Journal Article

Nosocomial Infections Caused by <i>Sphingomonas paucimobilis</i>: Clinical Features and Microbiological Characteristics

Po-Ren Hsueh, Lee-Jene Teng, Pan-Chyr Yang, Yu-Chi Chen, Hui-Ju Pan, Shen-Wu Ho and Kwen-Tay Luh

in Clinical Infectious Diseases

Published on behalf of Infectious Diseases Society of America

Volume 26, issue 3, pages 676-681
Published in print March 1998 | ISSN: 1058-4838
Published online March 1998 | e-ISSN: 1537-6591 | DOI: http://dx.doi.org/10.1086/514595
Nosocomial Infections Caused by Sphingomonas paucimobilis: Clinical Features and Microbiological Characteristics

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From January 1995 to September 1996, 14 isolates of Sphingomonas paucimobilis, including 11 from clinical specimens from six patients with nosocomial infection and three from environmental sources, were collected. Two of the six patients had intravascular catheter-related bacteremia and one each had bacteremic biliary tract infection, urinary tract infection, ventilator-associated pneumonia, and wound infection. The S. paucimobilis isolates were identified according to biochemical profiles established with use of the API 20NE system and Vitek GNI card and the characteristic cellular fatty acid chromatogram. Ten biotypes, 11 antibiograms (by the Etest), and 12 random amplified polymorphic DNA (RAPD) patterns (by arbitrarily primed polymerase chain reaction) were identified. The identical biotype, antibiogram, and RAPD pattern of the two isolates (one each from blood and bile) from a patient with biliary tract infection indicated the invasiveness of the organism. Two patients with intravascular catheter-related bacteremia had isolates of this organism repeatedly recovered, and these isolates had heterogeneous RAPD patterns. The present study highlights the wide distribution in hospital environments of various clones of S. paucimobilis, which may cause recurrent infections by a single strain or several episodes of infection due to two or more clones of this organism in hospitalized patients.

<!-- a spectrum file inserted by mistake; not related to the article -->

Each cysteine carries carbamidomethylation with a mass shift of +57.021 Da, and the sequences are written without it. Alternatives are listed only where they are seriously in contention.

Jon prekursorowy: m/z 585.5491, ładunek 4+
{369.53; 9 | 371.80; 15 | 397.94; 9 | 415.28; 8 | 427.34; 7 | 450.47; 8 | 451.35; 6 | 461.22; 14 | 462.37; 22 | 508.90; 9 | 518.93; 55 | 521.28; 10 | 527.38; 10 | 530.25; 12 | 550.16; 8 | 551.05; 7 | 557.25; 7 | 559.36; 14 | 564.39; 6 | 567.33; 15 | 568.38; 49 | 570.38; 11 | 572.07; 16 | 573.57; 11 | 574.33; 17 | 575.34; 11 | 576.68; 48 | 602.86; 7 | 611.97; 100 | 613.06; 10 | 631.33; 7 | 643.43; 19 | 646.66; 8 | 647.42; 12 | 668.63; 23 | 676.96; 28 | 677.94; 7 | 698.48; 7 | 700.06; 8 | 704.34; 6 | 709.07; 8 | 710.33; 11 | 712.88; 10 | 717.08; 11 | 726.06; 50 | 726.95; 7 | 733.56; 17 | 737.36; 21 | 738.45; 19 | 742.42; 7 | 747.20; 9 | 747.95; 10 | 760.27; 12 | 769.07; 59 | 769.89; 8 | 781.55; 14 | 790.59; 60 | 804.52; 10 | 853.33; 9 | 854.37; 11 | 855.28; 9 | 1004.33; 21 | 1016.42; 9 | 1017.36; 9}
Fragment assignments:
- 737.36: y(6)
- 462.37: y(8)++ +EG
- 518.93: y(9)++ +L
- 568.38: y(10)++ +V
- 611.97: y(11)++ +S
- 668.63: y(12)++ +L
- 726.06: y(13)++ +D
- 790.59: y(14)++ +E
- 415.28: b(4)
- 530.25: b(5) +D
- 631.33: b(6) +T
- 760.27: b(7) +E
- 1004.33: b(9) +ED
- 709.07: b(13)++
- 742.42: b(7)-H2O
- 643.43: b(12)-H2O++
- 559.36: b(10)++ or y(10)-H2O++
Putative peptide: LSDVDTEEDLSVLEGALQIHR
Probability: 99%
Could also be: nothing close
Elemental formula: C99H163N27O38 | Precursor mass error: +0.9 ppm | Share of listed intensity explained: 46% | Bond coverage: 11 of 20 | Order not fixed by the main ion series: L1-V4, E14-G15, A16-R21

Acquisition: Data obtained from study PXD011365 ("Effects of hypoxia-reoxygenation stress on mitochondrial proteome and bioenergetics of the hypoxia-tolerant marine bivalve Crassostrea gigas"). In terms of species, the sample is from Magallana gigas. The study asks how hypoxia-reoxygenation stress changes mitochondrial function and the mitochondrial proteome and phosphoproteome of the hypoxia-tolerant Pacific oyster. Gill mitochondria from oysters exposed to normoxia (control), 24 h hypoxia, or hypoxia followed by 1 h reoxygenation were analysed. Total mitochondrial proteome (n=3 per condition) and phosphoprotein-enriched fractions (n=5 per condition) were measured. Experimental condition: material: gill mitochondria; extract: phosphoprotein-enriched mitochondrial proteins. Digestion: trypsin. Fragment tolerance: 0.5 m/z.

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Subjects: Infectious Diseases ; Immunology ; Public Health and Epidemiology ; Microbiology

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